Another assault on Country and its precious species has begun at Binybara/Lee Point


In federal Environment Minister Tanya Plibersek’s first major speech, she said:

If we continue on the trajectory that we are on, the precious places, landscapes, animals and plants that we think of when we think of home may not be here for our kids and grandkids.

Yet, as you read this, the bulldozers are poised to destroy habitat for threatened species, subvert traditional cultural values and jeopardise a fabulous aspect of Darwin’s natural environment at Lee Point/Binybara. The government’s decision to approve this loss shows a continuing disregard for nature, cultural heritage and the legacy our descendants will inherit.

The battle to protect Binybara – as it is known to its Traditional Owners – has galvanised the local community. But the issues at stake are much broader and expose the tick-a-box nature of our unsatisfactory environmental laws.

The clearing of over 100 hectares of savanna woodland at Binybara for a defence housing development was first approved in 2019. When endangered Gouldian finches turned up in their hundreds last year, Plibersek agreed to reconsider the approval.

Gouldian finches at Binybara/Lee Point.
© Nick Volpe, used with permission., Author provided (no reuse)

But in June this year the minister decided the development could proceed with a few more conditions. Last week, Traditional Owners, Darwin locals and ecologists from a nearby conference watched as the first trees were felled.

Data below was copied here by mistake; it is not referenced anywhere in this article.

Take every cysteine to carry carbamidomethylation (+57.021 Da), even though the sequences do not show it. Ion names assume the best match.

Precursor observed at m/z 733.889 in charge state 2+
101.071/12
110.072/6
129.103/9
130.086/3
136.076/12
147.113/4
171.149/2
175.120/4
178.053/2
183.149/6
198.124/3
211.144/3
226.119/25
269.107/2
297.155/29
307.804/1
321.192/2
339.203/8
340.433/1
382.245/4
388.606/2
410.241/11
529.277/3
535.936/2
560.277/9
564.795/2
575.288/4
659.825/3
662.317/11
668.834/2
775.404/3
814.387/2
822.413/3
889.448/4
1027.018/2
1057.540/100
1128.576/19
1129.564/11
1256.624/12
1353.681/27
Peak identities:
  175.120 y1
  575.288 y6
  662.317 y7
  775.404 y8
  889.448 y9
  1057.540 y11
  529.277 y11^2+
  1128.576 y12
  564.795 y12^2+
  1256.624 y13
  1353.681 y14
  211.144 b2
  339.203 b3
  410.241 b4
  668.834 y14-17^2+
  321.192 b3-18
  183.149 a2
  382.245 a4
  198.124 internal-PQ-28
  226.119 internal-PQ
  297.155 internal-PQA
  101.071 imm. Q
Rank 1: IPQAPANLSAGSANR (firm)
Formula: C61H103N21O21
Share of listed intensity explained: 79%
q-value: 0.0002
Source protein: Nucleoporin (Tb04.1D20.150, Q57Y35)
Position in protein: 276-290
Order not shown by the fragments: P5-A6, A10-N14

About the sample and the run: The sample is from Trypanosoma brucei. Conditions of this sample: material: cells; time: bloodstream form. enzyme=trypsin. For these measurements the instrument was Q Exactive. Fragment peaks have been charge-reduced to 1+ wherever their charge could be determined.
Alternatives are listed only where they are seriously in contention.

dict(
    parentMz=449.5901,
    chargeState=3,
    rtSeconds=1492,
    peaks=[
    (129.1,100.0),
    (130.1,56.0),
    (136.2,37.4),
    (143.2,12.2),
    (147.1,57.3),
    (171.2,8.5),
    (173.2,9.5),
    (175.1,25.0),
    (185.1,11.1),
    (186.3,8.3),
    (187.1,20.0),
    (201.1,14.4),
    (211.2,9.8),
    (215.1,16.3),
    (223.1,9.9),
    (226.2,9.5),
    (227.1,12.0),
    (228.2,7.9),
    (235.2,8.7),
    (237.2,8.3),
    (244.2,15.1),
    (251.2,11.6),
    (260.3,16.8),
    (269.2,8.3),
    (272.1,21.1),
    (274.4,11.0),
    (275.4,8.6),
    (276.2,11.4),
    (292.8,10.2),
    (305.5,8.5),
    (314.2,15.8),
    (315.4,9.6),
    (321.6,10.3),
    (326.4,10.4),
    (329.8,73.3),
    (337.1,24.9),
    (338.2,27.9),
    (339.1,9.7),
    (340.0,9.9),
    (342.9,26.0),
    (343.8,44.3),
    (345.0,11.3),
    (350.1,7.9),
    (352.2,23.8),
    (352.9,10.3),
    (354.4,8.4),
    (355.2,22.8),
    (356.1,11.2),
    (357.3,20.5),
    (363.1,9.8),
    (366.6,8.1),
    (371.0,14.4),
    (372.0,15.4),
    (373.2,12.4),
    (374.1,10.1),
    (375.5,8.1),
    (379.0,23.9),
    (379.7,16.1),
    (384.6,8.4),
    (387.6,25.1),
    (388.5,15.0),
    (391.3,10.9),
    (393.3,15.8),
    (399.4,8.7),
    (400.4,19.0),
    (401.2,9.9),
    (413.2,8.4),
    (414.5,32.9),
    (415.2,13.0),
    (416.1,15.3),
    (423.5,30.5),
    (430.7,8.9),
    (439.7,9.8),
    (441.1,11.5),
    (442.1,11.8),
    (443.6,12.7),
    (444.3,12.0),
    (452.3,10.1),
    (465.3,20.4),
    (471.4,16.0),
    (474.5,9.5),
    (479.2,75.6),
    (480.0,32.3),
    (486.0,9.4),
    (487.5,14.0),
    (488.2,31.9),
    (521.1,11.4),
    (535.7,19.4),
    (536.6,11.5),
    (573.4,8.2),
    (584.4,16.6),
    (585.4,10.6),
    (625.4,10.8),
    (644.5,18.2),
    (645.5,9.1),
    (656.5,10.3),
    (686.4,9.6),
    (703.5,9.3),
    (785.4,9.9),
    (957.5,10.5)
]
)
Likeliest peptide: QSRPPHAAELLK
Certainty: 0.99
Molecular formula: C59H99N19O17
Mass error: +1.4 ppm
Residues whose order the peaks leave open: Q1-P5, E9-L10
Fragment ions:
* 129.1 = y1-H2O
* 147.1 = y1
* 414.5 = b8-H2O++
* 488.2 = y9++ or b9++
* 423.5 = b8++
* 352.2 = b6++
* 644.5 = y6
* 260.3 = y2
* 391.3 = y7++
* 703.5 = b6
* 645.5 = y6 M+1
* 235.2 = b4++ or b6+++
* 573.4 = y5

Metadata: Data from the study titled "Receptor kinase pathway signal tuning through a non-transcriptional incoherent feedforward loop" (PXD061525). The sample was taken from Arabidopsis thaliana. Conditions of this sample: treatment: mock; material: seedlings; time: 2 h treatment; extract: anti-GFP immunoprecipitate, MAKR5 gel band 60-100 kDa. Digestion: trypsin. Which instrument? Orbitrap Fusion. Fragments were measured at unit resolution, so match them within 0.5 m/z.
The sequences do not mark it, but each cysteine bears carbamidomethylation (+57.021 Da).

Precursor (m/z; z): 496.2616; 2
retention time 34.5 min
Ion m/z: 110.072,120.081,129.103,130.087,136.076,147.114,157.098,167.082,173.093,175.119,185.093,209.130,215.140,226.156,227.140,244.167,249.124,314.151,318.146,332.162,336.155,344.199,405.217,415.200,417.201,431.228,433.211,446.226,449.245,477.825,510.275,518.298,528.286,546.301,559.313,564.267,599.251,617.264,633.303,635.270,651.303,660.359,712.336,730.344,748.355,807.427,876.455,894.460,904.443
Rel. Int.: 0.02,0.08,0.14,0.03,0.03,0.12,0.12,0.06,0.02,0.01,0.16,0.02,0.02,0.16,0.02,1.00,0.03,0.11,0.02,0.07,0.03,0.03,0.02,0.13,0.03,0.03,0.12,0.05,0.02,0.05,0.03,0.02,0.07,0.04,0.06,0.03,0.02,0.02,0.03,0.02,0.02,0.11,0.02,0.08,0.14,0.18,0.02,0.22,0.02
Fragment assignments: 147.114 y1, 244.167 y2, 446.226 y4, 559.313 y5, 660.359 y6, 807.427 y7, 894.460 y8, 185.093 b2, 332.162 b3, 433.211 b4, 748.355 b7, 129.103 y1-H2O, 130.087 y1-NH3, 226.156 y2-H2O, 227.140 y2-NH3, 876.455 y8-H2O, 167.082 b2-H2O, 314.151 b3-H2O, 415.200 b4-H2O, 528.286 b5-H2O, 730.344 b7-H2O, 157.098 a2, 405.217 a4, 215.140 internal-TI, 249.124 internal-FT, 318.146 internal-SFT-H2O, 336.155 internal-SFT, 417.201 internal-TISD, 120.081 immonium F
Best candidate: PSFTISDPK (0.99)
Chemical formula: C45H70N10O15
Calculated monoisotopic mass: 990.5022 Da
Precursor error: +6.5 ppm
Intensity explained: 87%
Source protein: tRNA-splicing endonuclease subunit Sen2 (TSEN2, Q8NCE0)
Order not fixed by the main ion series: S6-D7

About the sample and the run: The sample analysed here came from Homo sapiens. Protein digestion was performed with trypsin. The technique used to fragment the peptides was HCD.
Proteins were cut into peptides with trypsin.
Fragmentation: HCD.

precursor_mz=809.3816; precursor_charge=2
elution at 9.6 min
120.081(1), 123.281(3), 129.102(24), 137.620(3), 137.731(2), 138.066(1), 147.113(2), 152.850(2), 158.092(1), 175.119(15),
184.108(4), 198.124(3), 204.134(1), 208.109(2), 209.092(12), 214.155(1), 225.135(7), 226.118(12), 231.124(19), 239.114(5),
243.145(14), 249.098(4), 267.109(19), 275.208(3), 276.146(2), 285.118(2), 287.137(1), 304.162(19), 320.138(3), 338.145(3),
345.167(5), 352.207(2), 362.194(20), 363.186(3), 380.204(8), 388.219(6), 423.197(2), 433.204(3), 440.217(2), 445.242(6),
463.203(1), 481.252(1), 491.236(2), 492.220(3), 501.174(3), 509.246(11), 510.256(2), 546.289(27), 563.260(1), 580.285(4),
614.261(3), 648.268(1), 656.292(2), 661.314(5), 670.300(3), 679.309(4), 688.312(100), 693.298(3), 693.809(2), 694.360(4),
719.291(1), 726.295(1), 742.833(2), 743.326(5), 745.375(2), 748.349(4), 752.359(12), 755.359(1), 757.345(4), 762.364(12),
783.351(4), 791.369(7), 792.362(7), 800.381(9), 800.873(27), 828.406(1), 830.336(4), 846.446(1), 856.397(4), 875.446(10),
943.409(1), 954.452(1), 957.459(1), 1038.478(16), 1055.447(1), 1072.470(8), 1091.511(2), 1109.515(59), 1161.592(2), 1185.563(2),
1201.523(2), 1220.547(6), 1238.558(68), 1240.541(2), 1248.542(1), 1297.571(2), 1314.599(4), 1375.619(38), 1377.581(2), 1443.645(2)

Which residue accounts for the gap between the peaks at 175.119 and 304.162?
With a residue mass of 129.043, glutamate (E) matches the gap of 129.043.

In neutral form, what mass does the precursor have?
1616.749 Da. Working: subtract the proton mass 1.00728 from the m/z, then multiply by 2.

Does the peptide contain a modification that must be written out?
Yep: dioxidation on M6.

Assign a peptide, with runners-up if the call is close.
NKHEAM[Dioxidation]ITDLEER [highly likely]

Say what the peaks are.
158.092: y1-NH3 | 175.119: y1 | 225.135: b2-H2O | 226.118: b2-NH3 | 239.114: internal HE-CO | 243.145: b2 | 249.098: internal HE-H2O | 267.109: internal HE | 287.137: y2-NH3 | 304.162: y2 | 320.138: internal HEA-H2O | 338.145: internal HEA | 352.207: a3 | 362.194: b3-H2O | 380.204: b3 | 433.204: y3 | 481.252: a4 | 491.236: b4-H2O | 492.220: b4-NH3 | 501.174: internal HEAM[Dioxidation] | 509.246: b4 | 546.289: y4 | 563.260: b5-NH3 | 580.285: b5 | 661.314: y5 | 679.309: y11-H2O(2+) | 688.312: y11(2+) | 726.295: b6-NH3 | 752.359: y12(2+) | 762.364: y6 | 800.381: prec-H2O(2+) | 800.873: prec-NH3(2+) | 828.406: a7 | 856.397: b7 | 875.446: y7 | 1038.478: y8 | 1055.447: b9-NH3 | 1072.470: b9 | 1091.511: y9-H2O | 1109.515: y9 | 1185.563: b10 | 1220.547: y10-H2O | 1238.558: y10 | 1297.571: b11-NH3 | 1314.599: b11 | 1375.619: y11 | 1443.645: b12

On Friday there was a reprieve: a ten-day pause to consider the Larrakia people’s concerns.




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What’s at stake?

The conflict between conservation or destruction at Binybara has global, national and local contexts.

The shoreline near the proposed housing is a globally significant site on the flyway of many shorebirds that migrate from eastern Asia to Australia each year. These birds face threats from habitat loss and degradation across their range. Their numbers are in steep decline.

Northern Australia has to date provided some respite from disturbance for these travellers. But an 800-home development would increase human activity and disturbance at a site already under pressure.

eastern curlews taking flight
Critically endangered eastern curlews, which are highly sensitive to disturbance, are among the shorebirds found near the site.
Shutterstock

The national context is that most of our threatened species continue to decline. It’s often a result of an ongoing series of small losses – a patch of bushland cleared here, a population lost there. We cannot reduce the risks of extinction, let alone restore biodiversity, if these losses continue.

Binybara’s incredible richness of birds is valued by locals and tourists alike. Regarded as one of the world’s most beautiful birds, the Gouldian finch’s presence on the outskirts of Darwin is a particular blessing. The proposed development will jeopardise this population, particularly by destroying trees whose hollows provide potential nest sites.

The project’s environmental impact statement acknowledged it would also have a significant impact on another endangered species, the black-footed tree-rat. Tree felling would likely cause deaths of individuals and loss of hollows on which the species depends.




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A deep cultural significance

The Larrakia people’s deep and rich cultural ties to this area stretch back millennia. For them, Binybara is a sacred place.

It’s here that their ancestor Binybara transforms into a bird to fly out to see her husband Darriba Nungalinya.

The birdlife, from the migrating shorebirds to the owls, kites, eagles and Gouldian finches, is integral to the ecosystems and to the cultural fabric and story of this place. Generations of Larrakia people have lived, hunted, gathered foods, sourced materials and performed ceremonies here.